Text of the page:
Occupy Wall Street focused attention on the young educated work force.

At the height of the OWS revolt, the media paid less attention to the working poor, a group that encompasses tens of millions of Americans who live above the federal poverty line but are only a paycheck away from economic calamity. They have little hope of seeing their living standards improve unless the federal government and state governments adopt more progressive economic policies, unions become stronger and more inclusive, and political pressure leads to higher wages. The retail workers movement has helped raised greater awareness of the working poor, and it is building on Occupy Wall Street’s success in moving the country’s political discourse to the left. Continue reading

Workers and Occupy Wall Street Fight Shop Closure; 24-Hour Picket and Occupation of Hot and Crusty Bakery Begins

Laundry Workers Center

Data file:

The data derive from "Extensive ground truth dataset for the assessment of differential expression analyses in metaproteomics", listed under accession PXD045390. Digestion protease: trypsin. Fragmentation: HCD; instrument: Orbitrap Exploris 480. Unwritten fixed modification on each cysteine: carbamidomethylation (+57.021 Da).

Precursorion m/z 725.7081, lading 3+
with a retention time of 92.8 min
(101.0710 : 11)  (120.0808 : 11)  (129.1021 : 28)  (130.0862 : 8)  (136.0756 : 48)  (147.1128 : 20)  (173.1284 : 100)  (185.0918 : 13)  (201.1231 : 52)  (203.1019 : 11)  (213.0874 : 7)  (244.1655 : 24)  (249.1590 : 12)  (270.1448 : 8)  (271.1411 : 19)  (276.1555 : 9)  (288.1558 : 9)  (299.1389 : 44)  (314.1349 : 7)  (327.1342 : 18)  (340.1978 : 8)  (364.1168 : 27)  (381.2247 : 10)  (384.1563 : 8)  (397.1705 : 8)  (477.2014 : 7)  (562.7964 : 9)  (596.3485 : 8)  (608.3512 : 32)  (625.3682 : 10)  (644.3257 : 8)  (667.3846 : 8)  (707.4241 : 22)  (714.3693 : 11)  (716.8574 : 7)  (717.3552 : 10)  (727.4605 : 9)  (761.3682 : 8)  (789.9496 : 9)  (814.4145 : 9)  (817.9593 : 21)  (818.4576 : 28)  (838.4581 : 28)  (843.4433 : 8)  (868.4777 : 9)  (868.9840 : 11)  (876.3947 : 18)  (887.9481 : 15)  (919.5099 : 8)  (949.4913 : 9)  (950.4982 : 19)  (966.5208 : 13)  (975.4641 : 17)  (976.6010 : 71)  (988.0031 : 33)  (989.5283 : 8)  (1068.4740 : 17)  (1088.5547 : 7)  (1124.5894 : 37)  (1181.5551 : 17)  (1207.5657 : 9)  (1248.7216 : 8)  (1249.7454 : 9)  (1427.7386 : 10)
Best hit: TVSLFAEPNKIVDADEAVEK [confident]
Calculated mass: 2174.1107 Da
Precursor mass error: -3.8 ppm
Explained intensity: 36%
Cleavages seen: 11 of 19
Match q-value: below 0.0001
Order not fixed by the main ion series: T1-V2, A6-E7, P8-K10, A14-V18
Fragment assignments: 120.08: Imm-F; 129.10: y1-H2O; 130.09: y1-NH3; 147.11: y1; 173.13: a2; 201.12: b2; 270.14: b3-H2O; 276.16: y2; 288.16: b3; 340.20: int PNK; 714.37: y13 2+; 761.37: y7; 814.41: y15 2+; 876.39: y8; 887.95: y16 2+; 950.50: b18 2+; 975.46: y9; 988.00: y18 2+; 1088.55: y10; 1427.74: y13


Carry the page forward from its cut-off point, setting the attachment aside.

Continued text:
Hot and Crusty occupation starts–photo courtesy Bryan Sargent

New York, NY, August 31, 2012 – Following news of an impending store closure, workers at the 63rd street location of Hot and Crusty bakery have called for a 24-hour picket and store occupation, alleging the company has deliberately withheld rent payments following a hard-fought and successful unionization drive in May 2012. The company, owned by private equity partner Mark Samson, gave the Hot and Crusty Workers Association 11 days notice of eviction from the property, informing employees that August 31st would be their last day.

The union, led by grassroots labor organization Laundry Workers Center and a contingent from Occupy Wall Street, students, faith and community members are occupying the workplace and holding an around-the-clock picket demanding the company discontinue its union-busting tactics, pay its rent immediately, and continue to negotiate a fair contract with its workers. The company has used several bait-and-switch tactics during negotiations, threatening workers’ immigration status to deter their commitment to continuing the fight.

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Occupy Wall Street and Labor: The Closest of Strangers

 by  Michael Hirsch